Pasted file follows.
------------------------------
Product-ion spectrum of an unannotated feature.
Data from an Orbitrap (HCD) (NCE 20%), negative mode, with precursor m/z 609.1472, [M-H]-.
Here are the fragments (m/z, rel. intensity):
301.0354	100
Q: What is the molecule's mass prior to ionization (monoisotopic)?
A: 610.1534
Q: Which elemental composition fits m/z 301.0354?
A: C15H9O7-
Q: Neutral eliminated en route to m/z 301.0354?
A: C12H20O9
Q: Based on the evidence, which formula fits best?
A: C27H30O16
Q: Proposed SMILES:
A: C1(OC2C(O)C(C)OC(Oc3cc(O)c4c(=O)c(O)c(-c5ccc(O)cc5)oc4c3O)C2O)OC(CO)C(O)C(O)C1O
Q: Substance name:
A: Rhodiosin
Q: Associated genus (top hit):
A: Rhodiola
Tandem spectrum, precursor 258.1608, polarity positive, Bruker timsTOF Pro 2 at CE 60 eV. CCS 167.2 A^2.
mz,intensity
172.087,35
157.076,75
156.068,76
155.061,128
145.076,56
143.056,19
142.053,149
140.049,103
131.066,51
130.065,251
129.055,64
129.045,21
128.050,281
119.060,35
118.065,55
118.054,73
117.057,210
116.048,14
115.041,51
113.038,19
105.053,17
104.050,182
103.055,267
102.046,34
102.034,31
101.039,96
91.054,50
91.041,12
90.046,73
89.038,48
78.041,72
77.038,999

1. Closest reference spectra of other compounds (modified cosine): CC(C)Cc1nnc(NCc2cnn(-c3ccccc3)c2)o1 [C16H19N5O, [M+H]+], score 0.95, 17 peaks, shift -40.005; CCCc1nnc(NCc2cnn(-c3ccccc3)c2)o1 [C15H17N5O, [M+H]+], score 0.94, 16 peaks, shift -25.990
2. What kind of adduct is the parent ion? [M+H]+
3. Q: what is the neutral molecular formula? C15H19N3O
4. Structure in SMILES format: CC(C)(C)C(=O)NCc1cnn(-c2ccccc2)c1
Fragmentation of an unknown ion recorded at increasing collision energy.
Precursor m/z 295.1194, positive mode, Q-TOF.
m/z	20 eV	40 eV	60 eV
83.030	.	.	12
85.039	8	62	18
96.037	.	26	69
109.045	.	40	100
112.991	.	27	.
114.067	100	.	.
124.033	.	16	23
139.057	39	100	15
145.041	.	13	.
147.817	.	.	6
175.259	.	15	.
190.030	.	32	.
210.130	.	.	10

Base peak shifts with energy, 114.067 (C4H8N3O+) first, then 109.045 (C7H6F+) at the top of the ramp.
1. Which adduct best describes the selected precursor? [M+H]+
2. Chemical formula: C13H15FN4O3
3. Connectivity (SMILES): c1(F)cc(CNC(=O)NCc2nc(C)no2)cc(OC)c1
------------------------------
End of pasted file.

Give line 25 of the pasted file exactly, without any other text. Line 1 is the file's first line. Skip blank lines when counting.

145.076,56